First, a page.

Bloomberg reports that more questions are being raised about AIG’s books. It says it may cost the insurer another $30 billion in writedowns.
An examination of AIG’s credit-default swaps guaranteeing more than $300 billion of corporate loans, mortgages and other assets not covered by a $152.5 billion federal rescue shows the New York-based insurer may value some of its positions at levels that don’t reflect distress in the markets, according to an analyst at Gradient Analytics Inc. and a tax consultant who teaches at Columbia University Business School in New York. Executives at two firms that have similar investments say they account for the securities differently than AIG does.
Bloomberg is good at explaining the context of why this really matters here:
The U.S. rescue plan announced in November, the government’s second effort to save AIG, covers only its most troubled credit-default swaps, about 20 percent of the $377 billion on the insurer’s books as of Sept. 30. Under the plan, a new government-backed entity will acquire collateralized debt obligations with a face value of $72 billion that had been insured by AIG swaps. An initial transfer of $46.1 billion of CDOs was announced on Dec. 2. A second fund bought troubled residential mortgage-backed securities with a face value of $39.3 billion, AIG said on Dec. 15.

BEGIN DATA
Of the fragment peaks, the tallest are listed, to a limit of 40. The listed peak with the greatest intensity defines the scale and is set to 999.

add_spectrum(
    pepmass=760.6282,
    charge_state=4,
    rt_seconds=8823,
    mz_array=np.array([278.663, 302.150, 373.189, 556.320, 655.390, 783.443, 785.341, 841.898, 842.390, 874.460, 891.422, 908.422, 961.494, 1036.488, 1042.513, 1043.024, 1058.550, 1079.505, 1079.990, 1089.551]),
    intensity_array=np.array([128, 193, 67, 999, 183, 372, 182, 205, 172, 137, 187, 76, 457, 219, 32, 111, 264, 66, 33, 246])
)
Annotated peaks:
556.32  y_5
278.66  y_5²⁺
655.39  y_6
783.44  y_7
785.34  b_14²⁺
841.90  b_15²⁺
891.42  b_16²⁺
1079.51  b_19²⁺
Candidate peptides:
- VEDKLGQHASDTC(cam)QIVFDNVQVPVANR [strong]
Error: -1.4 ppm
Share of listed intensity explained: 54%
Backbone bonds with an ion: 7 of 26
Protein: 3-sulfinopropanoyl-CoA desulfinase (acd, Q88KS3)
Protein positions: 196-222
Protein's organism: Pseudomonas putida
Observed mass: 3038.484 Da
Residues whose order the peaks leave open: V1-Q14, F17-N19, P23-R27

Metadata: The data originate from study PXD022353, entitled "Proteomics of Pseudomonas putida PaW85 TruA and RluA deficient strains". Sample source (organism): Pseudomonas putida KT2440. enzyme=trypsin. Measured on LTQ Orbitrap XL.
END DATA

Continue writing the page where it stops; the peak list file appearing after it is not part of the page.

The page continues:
Wider losses may cast new doubt on whether the federal funds will be enough to prop up AIG, the biggest U.S. insurer by assets. The U.S. package almost doubled from the $85 billion approved in September to save the company from bankruptcy.
How about a third taxpayer bailout of AIG?
Bloomberg reports that AIG says it doesn’t have to write down the swaps because of the intentions of the banks that bought them, something the news swervice quotes a couple of accounting professors disputing.
While Bloomberg has done excellent reporting on this crisis, a lot of times it’s editing leaves much to be desired. This story is an example of that. The last twelve paragraphs just feel tacked on unnecessarily.